In another room, doctors debated whether a patient must have impaired function — such as problems in personal relationships — to qualify as having a mental disorder. “If your life is humming along just fine despite gambling 30 hours a week, do you really have a gambling addiction?” one psychiatrist asked with a note of exasperation in his voice.
Yes, a colleague responded: “The person just doesn’t know he has a problem yet.”
Although the DSM began as a slender guidebook for the U.S. Armed Forces in 1952, its significance has soared as research blurs the lines between physical and mental conditions.
Fields like neurology and psychiatry are drifting ever closer, Kupfer notes. While neurologists struggle with defining the early signs of Alzheimer’s disease, psychiatrists are mulling a proposal to list “mild neurocognitive disorder” in DSM-5.
Even obesity, one of the major health problems of the era, has aspects that relate to behavioral health. One new proposal for DSM-5 is to add a diagnosis of “binge eating disorder.”
Inclusion in the DSM can legitimize mental problems, leading to insurance coverage for treatments and perhaps more compassionate public attitudes.
“The DSM doesn’t just have medical implications; it has economic and legal implications,” said Dr. Jan Fawcett, chairman of the mood disorders work group for DSM-5 and a psychiatrist at the University of New Mexico School of Medicine.
And it can backfire. A minor wording change in the last DSM revision prompted attempts to label repeat sex offenders as people stricken with the mental disorder paraphilia, blurring the line between criminal behavior and mental illness, said Dr. Allen Frances, chairman of the DSM-IV Task Force and one of the most vocal critics of DSM-5.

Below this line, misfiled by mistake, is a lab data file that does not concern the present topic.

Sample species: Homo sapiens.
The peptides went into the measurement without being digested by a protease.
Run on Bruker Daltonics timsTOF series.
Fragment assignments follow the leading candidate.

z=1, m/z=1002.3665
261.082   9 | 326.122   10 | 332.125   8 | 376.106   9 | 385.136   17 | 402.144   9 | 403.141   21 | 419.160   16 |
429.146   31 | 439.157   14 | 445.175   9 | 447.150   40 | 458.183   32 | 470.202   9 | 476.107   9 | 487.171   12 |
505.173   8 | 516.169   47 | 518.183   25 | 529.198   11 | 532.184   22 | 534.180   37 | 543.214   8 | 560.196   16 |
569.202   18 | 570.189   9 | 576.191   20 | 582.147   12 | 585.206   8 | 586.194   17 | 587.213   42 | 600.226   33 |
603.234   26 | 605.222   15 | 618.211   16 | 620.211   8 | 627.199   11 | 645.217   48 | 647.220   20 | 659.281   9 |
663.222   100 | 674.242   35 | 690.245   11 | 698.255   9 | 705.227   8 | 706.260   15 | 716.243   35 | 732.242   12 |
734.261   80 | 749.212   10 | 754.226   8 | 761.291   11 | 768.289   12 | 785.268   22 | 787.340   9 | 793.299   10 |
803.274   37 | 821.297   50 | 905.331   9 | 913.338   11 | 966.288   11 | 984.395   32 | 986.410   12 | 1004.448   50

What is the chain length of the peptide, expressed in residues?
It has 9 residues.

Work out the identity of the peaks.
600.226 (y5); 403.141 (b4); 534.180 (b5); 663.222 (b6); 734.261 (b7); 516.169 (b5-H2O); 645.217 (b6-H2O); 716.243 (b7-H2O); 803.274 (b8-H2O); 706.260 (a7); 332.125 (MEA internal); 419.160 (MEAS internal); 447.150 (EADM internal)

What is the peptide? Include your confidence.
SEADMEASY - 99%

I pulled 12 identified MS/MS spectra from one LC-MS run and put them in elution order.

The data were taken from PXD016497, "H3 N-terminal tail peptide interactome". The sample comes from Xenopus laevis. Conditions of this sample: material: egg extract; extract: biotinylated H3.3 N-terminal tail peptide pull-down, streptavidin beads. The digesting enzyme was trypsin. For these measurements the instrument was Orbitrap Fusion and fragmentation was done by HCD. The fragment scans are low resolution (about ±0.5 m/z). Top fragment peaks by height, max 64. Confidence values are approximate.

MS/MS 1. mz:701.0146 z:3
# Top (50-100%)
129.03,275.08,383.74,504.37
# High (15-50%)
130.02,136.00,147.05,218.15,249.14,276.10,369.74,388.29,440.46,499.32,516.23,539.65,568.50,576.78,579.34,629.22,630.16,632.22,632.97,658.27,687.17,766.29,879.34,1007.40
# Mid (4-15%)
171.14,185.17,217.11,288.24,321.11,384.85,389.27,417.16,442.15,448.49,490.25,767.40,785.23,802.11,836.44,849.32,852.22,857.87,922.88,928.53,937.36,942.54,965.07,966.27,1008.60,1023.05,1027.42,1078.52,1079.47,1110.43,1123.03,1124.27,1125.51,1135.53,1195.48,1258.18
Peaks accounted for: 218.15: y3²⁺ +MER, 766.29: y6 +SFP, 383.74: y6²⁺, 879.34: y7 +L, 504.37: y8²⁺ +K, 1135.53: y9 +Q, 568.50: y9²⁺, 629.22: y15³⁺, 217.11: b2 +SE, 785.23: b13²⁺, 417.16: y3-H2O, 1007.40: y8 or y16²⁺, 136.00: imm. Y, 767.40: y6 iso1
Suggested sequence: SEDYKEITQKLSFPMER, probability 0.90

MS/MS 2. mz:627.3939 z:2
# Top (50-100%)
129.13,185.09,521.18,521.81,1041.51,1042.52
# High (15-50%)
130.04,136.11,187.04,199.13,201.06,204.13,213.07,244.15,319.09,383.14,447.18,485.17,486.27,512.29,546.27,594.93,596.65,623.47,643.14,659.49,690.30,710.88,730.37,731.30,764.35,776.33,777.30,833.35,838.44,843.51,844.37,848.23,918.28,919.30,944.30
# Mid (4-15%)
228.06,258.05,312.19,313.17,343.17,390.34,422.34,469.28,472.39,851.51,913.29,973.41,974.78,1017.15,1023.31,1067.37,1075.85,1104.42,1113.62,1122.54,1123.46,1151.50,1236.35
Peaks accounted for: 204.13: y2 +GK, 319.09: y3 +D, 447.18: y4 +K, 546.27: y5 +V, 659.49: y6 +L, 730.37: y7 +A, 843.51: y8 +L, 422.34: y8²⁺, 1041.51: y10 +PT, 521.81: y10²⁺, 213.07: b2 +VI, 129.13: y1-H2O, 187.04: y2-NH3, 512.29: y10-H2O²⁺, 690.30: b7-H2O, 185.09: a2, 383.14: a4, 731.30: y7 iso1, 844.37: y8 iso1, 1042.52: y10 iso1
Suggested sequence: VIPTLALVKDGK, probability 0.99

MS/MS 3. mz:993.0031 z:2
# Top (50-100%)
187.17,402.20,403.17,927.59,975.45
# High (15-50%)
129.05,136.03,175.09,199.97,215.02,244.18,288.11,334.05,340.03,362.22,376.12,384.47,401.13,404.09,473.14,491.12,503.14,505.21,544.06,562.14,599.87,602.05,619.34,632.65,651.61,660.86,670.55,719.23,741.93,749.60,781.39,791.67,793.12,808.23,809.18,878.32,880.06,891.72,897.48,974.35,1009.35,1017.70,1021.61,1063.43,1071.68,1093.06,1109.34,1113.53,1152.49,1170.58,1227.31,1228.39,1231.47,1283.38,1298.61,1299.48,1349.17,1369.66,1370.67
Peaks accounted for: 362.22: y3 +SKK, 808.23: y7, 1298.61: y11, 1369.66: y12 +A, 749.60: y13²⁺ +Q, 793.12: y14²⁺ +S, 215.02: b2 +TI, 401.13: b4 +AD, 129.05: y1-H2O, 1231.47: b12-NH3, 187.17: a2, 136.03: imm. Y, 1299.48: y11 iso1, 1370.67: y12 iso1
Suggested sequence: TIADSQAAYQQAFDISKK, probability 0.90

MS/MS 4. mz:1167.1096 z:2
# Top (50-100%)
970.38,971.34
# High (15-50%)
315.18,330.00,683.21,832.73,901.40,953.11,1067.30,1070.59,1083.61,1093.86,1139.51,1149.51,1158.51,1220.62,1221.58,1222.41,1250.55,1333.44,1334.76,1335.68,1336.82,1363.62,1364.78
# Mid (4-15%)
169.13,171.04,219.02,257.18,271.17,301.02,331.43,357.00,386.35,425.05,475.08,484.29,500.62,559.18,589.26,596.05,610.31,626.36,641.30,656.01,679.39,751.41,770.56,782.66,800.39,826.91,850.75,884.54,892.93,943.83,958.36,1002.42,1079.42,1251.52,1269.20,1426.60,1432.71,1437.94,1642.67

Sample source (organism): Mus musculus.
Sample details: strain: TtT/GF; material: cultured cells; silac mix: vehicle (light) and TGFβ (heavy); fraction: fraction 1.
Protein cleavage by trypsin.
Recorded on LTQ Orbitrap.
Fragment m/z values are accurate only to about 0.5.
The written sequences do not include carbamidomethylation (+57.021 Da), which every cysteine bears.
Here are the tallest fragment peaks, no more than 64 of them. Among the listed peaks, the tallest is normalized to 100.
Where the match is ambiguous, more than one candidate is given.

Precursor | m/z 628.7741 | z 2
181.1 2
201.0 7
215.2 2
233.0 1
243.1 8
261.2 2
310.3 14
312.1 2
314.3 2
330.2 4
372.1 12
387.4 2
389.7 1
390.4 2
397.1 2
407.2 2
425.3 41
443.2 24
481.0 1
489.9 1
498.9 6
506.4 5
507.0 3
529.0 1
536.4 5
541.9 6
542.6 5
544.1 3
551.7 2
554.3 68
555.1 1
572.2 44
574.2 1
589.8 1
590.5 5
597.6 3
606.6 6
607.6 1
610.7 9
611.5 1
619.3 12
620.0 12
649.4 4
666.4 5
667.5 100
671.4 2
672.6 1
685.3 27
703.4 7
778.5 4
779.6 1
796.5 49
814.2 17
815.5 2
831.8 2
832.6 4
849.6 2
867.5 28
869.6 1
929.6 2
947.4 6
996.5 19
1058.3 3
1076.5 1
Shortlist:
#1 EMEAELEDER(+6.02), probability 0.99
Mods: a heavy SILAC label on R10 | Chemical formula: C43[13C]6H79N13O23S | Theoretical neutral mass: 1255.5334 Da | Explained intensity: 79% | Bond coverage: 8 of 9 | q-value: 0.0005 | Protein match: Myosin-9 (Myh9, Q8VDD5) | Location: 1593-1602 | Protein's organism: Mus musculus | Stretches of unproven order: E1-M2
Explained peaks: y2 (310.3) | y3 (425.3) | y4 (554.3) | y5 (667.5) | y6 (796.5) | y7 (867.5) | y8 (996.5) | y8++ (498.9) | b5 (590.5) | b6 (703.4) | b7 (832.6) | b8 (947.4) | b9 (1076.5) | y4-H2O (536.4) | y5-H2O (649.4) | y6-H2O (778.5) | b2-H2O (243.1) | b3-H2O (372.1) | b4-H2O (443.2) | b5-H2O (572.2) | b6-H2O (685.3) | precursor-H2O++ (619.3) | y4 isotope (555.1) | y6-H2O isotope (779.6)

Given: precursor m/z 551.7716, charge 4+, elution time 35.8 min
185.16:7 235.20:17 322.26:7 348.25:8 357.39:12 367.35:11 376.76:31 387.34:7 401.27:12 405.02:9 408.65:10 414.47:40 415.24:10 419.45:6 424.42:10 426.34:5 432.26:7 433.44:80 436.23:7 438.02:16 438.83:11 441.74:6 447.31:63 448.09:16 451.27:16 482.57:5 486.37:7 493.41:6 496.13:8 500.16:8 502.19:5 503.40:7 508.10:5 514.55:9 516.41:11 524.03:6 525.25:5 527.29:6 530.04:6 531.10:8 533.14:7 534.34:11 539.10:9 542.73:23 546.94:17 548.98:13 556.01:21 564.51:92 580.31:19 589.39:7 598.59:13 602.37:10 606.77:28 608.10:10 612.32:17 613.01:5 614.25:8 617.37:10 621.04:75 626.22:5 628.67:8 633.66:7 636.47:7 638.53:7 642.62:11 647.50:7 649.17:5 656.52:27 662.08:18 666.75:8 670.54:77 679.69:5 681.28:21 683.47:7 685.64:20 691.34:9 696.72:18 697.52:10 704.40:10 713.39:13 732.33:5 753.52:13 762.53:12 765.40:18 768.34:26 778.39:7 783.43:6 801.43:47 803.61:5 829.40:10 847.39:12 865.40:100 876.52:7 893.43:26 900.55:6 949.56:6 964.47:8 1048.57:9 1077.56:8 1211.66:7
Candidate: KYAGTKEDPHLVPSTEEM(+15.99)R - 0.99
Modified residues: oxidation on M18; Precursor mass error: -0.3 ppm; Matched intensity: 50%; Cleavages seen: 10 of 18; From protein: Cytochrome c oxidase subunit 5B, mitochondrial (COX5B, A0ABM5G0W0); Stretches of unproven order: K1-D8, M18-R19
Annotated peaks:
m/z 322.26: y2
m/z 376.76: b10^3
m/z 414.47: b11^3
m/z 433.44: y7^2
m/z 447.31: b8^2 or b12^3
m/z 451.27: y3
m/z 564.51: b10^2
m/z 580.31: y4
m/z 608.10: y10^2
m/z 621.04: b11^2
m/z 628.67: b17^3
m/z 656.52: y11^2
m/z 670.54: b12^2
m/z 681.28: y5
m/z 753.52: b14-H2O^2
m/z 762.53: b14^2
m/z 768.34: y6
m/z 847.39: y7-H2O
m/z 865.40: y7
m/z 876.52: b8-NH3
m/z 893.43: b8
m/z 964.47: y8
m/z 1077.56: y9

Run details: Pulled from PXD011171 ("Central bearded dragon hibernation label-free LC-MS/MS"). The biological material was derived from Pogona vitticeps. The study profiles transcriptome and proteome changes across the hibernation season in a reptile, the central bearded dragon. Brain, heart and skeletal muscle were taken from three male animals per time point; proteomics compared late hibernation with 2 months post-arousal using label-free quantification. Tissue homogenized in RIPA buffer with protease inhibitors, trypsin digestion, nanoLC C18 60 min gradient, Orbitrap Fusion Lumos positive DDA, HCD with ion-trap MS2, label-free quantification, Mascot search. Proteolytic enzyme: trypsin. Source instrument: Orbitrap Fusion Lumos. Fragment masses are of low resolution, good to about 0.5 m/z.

Allen says the many advances in neuroscience, brain imaging and molecular biology have yielded valuable information about the workings of the human brain but not enough to make psychiatric diagnoses. Thus, he said, there is little to be gained by changing the DSM now.
“The experts are well-meaning — each suggestion made has the goal of identifying patients currently missed,” Frances said. But, he added, “none of the changes can accurately identify patients who are in real need of help from normal people with everyday problems who would be better left alone.”
Other psychiatrists have pointed criticisms of DSM-5 as well. Dr. Helen Lavretsky, a geriatric psychiatrist at Ronald Reagan UCLA Medical Center, said she was concerned about the proposed diagnosis of “mild neurocognitive disorder” and whether there are enough reliable criteria to diagnose it. She volunteered to help with a DSM-5 field trial to test the concept.
In addition to conducting field trials for some proposed changes, the DSM organizers are widely praised for creating a transparent editing process. Suggested changes are posted online on DSM5.org. And the second of three public comment periods — whereby anyone can submit feedback on the book — began this month and runs through June 15.
The final product, which will be hammered out over the next 18 months, will contain no surprises, Kupfer said.
“People will be familiar with what we’re doing,” he said.